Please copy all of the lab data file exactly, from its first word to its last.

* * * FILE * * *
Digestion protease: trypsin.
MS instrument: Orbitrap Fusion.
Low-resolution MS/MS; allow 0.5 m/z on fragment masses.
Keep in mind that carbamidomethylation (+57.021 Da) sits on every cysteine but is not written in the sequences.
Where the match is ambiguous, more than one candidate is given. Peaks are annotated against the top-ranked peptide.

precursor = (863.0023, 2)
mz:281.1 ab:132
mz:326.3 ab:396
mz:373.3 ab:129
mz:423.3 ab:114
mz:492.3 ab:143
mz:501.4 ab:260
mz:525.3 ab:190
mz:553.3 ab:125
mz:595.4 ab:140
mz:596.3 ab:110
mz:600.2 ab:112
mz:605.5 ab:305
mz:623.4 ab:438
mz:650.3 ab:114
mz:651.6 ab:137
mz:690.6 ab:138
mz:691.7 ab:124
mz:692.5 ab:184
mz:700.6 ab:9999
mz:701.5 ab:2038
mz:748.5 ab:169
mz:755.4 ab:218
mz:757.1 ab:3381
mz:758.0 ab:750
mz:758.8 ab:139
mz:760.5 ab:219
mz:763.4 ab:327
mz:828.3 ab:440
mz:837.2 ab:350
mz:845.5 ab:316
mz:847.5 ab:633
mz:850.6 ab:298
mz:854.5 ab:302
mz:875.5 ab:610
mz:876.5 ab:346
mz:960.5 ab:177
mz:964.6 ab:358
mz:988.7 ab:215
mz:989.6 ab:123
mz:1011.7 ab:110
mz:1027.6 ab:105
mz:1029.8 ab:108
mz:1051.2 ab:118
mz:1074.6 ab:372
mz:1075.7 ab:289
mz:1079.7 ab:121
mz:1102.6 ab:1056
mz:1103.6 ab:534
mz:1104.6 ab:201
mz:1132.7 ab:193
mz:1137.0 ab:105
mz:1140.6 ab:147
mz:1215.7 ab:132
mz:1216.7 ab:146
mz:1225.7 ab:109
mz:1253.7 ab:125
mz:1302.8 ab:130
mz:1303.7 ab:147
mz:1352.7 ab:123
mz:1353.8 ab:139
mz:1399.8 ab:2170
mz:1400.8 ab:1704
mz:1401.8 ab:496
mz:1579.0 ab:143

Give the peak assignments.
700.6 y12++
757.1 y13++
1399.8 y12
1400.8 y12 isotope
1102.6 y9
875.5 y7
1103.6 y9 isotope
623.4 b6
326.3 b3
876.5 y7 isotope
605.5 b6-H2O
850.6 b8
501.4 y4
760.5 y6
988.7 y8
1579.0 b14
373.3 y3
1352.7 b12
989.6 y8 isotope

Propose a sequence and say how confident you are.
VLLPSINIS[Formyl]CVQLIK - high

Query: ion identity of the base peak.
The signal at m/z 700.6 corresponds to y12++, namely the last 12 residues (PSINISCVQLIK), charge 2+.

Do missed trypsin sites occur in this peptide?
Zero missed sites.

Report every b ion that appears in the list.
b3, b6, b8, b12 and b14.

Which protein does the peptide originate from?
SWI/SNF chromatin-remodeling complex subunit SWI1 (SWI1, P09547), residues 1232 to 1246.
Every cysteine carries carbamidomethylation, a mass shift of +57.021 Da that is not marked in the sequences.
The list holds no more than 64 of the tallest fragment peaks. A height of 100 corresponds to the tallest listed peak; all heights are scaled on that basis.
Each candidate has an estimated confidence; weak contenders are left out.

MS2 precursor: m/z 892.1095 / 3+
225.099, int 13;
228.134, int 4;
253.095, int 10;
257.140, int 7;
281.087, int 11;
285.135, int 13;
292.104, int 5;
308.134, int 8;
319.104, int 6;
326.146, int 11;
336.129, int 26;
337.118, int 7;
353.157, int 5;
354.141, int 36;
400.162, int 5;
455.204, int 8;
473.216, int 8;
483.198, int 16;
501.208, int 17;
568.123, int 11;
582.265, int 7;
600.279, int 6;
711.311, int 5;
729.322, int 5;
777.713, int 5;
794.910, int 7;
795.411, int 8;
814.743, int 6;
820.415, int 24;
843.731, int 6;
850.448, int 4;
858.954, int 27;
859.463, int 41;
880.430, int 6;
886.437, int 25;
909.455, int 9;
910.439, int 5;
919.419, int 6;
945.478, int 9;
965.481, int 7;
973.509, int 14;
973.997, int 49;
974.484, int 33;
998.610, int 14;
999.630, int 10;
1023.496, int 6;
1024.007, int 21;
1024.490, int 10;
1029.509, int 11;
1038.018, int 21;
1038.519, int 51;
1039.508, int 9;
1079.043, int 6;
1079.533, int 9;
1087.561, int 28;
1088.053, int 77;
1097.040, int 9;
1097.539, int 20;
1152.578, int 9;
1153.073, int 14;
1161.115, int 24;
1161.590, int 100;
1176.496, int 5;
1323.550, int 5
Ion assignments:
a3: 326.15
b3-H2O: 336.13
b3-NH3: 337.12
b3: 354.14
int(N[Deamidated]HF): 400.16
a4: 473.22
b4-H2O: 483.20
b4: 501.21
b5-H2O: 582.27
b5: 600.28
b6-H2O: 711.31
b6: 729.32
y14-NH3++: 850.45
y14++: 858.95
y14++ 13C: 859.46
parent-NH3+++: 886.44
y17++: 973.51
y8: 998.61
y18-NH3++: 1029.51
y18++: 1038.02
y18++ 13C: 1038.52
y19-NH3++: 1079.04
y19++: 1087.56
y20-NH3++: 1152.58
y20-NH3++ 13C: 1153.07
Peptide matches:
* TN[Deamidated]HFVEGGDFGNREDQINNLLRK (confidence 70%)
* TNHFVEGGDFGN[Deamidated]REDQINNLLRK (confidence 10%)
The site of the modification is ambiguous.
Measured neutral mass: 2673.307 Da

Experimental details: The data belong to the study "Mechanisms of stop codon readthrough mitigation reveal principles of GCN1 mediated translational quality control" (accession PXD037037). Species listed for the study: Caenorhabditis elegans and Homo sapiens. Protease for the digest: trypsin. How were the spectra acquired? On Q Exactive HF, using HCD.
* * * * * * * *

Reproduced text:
Digestion protease: trypsin.
MS instrument: Orbitrap Fusion.
Low-resolution MS/MS; allow 0.5 m/z on fragment masses.
Keep in mind that carbamidomethylation (+57.021 Da) sits on every cysteine but is not written in the sequences.
Where the match is ambiguous, more than one candidate is given. Peaks are annotated against the top-ranked peptide.

precursor = (863.0023, 2)
mz:281.1 ab:132
mz:326.3 ab:396
mz:373.3 ab:129
mz:423.3 ab:114
mz:492.3 ab:143
mz:501.4 ab:260
mz:525.3 ab:190
mz:553.3 ab:125
mz:595.4 ab:140
mz:596.3 ab:110
mz:600.2 ab:112
mz:605.5 ab:305
mz:623.4 ab:438
mz:650.3 ab:114
mz:651.6 ab:137
mz:690.6 ab:138
mz:691.7 ab:124
mz:692.5 ab:184
mz:700.6 ab:9999
mz:701.5 ab:2038
mz:748.5 ab:169
mz:755.4 ab:218
mz:757.1 ab:3381
mz:758.0 ab:750
mz:758.8 ab:139
mz:760.5 ab:219
mz:763.4 ab:327
mz:828.3 ab:440
mz:837.2 ab:350
mz:845.5 ab:316
mz:847.5 ab:633
mz:850.6 ab:298
mz:854.5 ab:302
mz:875.5 ab:610
mz:876.5 ab:346
mz:960.5 ab:177
mz:964.6 ab:358
mz:988.7 ab:215
mz:989.6 ab:123
mz:1011.7 ab:110
mz:1027.6 ab:105
mz:1029.8 ab:108
mz:1051.2 ab:118
mz:1074.6 ab:372
mz:1075.7 ab:289
mz:1079.7 ab:121
mz:1102.6 ab:1056
mz:1103.6 ab:534
mz:1104.6 ab:201
mz:1132.7 ab:193
mz:1137.0 ab:105
mz:1140.6 ab:147
mz:1215.7 ab:132
mz:1216.7 ab:146
mz:1225.7 ab:109
mz:1253.7 ab:125
mz:1302.8 ab:130
mz:1303.7 ab:147
mz:1352.7 ab:123
mz:1353.8 ab:139
mz:1399.8 ab:2170
mz:1400.8 ab:1704
mz:1401.8 ab:496
mz:1579.0 ab:143

Give the peak assignments.
700.6 y12++
757.1 y13++
1399.8 y12
1400.8 y12 isotope
1102.6 y9
875.5 y7
1103.6 y9 isotope
623.4 b6
326.3 b3
876.5 y7 isotope
605.5 b6-H2O
850.6 b8
501.4 y4
760.5 y6
988.7 y8
1579.0 b14
373.3 y3
1352.7 b12
989.6 y8 isotope

Propose a sequence and say how confident you are.
VLLPSINIS[Formyl]CVQLIK - high

Query: ion identity of the base peak.
The signal at m/z 700.6 corresponds to y12++, namely the last 12 residues (PSINISCVQLIK), charge 2+.

Do missed trypsin sites occur in this peptide?
Zero missed sites.

Report every b ion that appears in the list.
b3, b6, b8, b12 and b14.

Which protein does the peptide originate from?
SWI/SNF chromatin-remodeling complex subunit SWI1 (SWI1, P09547), residues 1232 to 1246.
Every cysteine carries carbamidomethylation, a mass shift of +57.021 Da that is not marked in the sequences.
The list holds no more than 64 of the tallest fragment peaks. A height of 100 corresponds to the tallest listed peak; all heights are scaled on that basis.
Each candidate has an estimated confidence; weak contenders are left out.

MS2 precursor: m/z 892.1095 / 3+
225.099, int 13;
228.134, int 4;
253.095, int 10;
257.140, int 7;
281.087, int 11;
285.135, int 13;
292.104, int 5;
308.134, int 8;
319.104, int 6;
326.146, int 11;
336.129, int 26;
337.118, int 7;
353.157, int 5;
354.141, int 36;
400.162, int 5;
455.204, int 8;
473.216, int 8;
483.198, int 16;
501.208, int 17;
568.123, int 11;
582.265, int 7;
600.279, int 6;
711.311, int 5;
729.322, int 5;
777.713, int 5;
794.910, int 7;
795.411, int 8;
814.743, int 6;
820.415, int 24;
843.731, int 6;
850.448, int 4;
858.954, int 27;
859.463, int 41;
880.430, int 6;
886.437, int 25;
909.455, int 9;
910.439, int 5;
919.419, int 6;
945.478, int 9;
965.481, int 7;
973.509, int 14;
973.997, int 49;
974.484, int 33;
998.610, int 14;
999.630, int 10;
1023.496, int 6;
1024.007, int 21;
1024.490, int 10;
1029.509, int 11;
1038.018, int 21;
1038.519, int 51;
1039.508, int 9;
1079.043, int 6;
1079.533, int 9;
1087.561, int 28;
1088.053, int 77;
1097.040, int 9;
1097.539, int 20;
1152.578, int 9;
1153.073, int 14;
1161.115, int 24;
1161.590, int 100;
1176.496, int 5;
1323.550, int 5
Ion assignments:
a3: 326.15
b3-H2O: 336.13
b3-NH3: 337.12
b3: 354.14
int(N[Deamidated]HF): 400.16
a4: 473.22
b4-H2O: 483.20
b4: 501.21
b5-H2O: 582.27
b5: 600.28
b6-H2O: 711.31
b6: 729.32
y14-NH3++: 850.45
y14++: 858.95
y14++ 13C: 859.46
parent-NH3+++: 886.44
y17++: 973.51
y8: 998.61
y18-NH3++: 1029.51
y18++: 1038.02
y18++ 13C: 1038.52
y19-NH3++: 1079.04
y19++: 1087.56
y20-NH3++: 1152.58
y20-NH3++ 13C: 1153.07
Peptide matches:
* TN[Deamidated]HFVEGGDFGNREDQINNLLRK (confidence 70%)
* TNHFVEGGDFGN[Deamidated]REDQINNLLRK (confidence 10%)
The site of the modification is ambiguous.
Measured neutral mass: 2673.307 Da

Experimental details: The data belong to the study "Mechanisms of stop codon readthrough mitigation reveal principles of GCN1 mediated translational quality control" (accession PXD037037). Species listed for the study: Caenorhabditis elegans and Homo sapiens. Protease for the digest: trypsin. How were the spectra acquired? On Q Exactive HF, using HCD.